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102
Bayesian color constancy
 Journal of the Optical Society of America A
, 1997
"... The problem of color constancy may be solved if we can recover the physical properties of illuminants and surfaces from photosensor responses. We consider this problem within the framework of Bayesian decision theory. First, we model the relation among illuminants, surfaces, and photosensor response ..."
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Cited by 188 (23 self)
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The problem of color constancy may be solved if we can recover the physical properties of illuminants and surfaces from photosensor responses. We consider this problem within the framework of Bayesian decision theory. First, we model the relation among illuminants, surfaces, and photosensor responses. Second, we construct prior distributions that describe the probability that particular illuminants and surfaces exist in the world. Given a set of photosensor responses, we can then use Bayes’s rule to compute the posterior distribution for the illuminants and the surfaces in the scene. There are two widely used methods for obtaining a single best estimate from a posterior distribution. These are maximum a posteriori (MAP) and minimum meansquarederror (MMSE) estimation. We argue that neither is appropriate for perception problems. We describe a new estimator, which we call the maximum local mass (MLM) estimate, that integrates local probability density. The new method uses an optimality criterion that is appropriate for perception tasks: It finds the most probable approximately correct answer. For the case of low observation noise, we provide an efficient approximation. We develop the MLM estimator for the colorconstancy problem in which flat matte surfaces are uniformly illuminated. In simulations we show that the MLM method performs better than the MAP estimator and better than a number of standard colorconstancy algorithms. We note conditions under which even the optimal estimator produces poor estimates: when the spectral properties of the surfaces in the scene are biased. © 1997 Optical Society of America [S07403232(97)016074] 1.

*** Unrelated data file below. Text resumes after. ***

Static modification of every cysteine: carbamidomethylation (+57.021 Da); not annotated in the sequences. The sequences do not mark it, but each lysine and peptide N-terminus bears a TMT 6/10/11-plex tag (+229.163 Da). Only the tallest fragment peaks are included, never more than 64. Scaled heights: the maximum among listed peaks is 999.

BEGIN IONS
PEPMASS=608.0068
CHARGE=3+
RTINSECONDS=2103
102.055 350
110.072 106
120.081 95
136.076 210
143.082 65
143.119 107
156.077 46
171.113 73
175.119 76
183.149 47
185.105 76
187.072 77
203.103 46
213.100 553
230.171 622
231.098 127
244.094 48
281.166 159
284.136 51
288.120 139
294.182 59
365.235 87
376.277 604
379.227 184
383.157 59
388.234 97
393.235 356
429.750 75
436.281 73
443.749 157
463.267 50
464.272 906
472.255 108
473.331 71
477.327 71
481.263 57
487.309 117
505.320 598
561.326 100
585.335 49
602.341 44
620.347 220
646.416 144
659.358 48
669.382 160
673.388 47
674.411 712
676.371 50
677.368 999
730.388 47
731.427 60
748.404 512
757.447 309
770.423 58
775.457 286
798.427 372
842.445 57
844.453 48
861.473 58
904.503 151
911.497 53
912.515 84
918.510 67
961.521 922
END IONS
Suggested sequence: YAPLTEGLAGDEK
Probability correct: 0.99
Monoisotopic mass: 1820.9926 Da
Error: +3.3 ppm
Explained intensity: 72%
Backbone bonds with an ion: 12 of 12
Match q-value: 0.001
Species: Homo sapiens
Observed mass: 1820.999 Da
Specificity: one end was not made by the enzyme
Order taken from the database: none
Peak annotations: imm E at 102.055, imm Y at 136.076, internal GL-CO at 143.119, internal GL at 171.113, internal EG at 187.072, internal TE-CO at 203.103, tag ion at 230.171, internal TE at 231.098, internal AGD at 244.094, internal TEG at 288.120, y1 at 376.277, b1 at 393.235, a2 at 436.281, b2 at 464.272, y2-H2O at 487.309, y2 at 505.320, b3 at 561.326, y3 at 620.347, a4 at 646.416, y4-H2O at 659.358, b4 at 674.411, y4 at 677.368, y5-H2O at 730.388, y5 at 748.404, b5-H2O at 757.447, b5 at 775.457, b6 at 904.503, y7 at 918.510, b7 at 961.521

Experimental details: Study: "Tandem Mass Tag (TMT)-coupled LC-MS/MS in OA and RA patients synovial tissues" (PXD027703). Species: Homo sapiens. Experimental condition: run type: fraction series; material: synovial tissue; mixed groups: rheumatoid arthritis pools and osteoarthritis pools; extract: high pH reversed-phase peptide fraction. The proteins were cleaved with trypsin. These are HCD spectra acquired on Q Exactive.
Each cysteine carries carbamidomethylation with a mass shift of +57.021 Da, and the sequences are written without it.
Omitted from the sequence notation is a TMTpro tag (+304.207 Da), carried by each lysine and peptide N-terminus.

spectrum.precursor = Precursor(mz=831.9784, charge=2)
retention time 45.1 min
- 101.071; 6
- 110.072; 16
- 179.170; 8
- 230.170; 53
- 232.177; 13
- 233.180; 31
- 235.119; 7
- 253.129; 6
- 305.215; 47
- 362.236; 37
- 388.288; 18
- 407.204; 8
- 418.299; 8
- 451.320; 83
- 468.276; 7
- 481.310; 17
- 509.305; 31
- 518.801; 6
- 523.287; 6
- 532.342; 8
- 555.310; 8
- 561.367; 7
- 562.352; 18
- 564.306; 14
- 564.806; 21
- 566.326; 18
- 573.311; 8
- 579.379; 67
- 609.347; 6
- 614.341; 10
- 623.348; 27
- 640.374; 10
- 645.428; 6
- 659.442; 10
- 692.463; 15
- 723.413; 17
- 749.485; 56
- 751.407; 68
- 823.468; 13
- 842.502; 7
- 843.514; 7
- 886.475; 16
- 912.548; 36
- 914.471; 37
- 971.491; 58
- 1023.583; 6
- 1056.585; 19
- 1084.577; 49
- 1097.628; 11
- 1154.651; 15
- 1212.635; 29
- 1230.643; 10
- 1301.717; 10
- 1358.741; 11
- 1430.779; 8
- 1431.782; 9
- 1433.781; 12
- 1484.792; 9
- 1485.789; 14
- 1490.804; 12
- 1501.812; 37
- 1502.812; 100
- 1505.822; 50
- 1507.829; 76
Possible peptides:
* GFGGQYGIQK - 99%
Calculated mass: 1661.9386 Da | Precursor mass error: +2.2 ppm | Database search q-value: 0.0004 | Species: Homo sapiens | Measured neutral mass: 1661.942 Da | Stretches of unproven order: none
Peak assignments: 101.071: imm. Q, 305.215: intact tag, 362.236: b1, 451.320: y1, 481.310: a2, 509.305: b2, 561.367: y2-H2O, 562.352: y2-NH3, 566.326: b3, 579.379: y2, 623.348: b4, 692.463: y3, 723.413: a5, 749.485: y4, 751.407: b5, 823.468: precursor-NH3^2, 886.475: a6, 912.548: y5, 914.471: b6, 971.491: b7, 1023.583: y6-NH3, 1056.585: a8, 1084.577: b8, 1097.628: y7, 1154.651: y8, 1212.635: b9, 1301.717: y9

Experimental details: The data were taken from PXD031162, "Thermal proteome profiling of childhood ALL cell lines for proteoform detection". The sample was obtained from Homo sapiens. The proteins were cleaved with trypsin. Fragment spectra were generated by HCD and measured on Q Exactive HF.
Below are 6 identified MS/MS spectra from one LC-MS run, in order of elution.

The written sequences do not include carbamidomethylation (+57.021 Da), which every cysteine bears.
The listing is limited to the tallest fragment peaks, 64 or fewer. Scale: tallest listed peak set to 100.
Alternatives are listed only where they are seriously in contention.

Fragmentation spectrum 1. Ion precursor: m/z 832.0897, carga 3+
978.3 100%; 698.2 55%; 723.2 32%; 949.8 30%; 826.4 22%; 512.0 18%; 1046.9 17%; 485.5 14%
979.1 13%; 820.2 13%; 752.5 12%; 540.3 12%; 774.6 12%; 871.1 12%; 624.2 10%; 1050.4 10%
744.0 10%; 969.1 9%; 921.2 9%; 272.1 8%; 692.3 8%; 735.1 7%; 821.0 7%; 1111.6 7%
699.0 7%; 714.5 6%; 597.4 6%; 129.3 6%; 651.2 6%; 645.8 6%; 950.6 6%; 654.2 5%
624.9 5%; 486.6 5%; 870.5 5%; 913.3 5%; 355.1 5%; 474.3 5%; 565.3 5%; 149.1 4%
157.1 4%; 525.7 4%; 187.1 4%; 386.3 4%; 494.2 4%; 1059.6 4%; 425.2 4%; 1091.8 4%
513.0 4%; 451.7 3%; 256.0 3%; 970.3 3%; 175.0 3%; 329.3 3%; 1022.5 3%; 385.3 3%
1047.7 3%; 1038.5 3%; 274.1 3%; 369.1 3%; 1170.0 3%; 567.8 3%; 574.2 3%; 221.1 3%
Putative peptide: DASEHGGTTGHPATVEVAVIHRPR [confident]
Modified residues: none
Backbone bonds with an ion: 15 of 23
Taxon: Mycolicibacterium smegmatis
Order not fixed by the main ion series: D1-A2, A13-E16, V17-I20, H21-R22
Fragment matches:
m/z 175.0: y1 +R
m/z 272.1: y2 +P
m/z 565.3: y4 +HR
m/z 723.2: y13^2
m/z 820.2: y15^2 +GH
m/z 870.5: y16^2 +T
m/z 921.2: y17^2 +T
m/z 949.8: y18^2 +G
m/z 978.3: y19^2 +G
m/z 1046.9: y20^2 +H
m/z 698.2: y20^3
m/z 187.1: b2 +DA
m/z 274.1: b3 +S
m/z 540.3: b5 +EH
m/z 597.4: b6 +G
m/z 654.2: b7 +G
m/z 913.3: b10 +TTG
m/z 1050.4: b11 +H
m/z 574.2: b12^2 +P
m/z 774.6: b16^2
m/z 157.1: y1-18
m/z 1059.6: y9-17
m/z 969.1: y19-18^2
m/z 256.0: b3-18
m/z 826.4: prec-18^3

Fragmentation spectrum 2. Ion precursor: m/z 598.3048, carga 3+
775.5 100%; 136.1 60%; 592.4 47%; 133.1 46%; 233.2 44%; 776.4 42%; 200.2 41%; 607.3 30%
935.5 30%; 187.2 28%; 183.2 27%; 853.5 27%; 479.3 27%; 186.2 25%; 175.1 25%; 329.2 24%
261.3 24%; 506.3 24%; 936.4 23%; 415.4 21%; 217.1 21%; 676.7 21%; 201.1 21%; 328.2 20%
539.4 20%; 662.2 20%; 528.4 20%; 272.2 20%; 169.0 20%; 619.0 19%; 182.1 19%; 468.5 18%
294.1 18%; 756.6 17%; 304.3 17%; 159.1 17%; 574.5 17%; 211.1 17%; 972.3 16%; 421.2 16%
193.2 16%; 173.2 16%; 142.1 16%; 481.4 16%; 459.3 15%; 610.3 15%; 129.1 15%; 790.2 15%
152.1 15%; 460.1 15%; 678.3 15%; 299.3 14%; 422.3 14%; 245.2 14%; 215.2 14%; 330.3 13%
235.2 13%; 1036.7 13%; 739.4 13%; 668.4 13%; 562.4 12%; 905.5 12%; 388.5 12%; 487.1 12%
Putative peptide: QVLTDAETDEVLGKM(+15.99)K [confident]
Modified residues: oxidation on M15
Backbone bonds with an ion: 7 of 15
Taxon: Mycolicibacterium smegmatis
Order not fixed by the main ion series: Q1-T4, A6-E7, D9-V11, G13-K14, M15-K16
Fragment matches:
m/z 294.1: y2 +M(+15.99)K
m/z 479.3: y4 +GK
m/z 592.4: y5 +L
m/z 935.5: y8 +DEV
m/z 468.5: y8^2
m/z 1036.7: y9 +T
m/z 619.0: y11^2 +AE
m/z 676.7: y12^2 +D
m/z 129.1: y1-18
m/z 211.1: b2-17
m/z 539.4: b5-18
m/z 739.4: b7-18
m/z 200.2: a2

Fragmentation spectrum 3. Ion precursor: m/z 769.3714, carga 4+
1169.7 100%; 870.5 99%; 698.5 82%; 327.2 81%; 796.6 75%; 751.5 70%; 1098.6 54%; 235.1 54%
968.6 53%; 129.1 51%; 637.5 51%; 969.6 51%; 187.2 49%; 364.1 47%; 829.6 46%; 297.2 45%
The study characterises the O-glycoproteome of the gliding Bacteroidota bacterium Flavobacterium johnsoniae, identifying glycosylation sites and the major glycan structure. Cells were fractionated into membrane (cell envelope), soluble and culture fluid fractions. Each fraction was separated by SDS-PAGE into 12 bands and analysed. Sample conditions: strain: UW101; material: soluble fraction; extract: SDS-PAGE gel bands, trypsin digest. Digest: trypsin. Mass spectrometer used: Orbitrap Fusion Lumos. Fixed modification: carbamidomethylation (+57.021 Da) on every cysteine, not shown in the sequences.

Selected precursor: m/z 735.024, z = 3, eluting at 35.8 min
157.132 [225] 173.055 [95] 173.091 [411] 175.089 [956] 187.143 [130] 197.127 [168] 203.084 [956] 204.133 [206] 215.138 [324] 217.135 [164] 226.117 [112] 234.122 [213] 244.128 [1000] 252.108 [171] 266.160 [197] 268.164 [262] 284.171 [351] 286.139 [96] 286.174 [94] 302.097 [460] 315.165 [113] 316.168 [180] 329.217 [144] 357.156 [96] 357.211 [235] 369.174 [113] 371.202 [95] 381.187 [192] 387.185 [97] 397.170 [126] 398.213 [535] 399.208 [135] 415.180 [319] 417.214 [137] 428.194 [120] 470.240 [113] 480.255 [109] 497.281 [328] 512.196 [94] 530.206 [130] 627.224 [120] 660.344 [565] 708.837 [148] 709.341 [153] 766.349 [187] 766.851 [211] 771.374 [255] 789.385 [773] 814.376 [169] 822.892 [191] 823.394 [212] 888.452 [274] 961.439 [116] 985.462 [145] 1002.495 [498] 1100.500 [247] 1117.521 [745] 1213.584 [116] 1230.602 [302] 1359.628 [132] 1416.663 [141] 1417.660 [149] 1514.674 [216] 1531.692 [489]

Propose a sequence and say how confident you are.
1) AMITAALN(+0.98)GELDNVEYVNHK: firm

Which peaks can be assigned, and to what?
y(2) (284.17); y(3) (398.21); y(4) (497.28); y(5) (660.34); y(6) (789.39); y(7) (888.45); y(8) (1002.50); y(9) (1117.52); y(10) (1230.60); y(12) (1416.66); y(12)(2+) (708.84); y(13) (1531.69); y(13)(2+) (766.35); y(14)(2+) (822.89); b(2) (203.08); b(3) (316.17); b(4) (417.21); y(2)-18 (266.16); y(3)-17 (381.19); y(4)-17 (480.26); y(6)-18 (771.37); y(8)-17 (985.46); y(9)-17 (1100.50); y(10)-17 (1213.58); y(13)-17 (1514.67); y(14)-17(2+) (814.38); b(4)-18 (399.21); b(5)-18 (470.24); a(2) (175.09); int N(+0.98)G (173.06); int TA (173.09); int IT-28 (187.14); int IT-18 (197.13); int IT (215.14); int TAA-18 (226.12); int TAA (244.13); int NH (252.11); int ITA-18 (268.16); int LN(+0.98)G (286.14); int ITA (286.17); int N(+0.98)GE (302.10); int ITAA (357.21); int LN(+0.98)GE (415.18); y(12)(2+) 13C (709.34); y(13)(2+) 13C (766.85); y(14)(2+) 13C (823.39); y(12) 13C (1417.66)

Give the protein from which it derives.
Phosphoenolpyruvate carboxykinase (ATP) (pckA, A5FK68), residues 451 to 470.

Coloring local feature extraction
 In ECCV, 2006. MENSINK et al.: TMRF FOR IMAGE AUTOANNOTATION
"... Abstract. Although color is commonly experienced as an indispensable quality in describing the world around us, stateofthe art local featurebased representations are mostly based on shape description, and ignore color information. The description of color is hampered by the large amount of variati ..."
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Cited by 111 (20 self)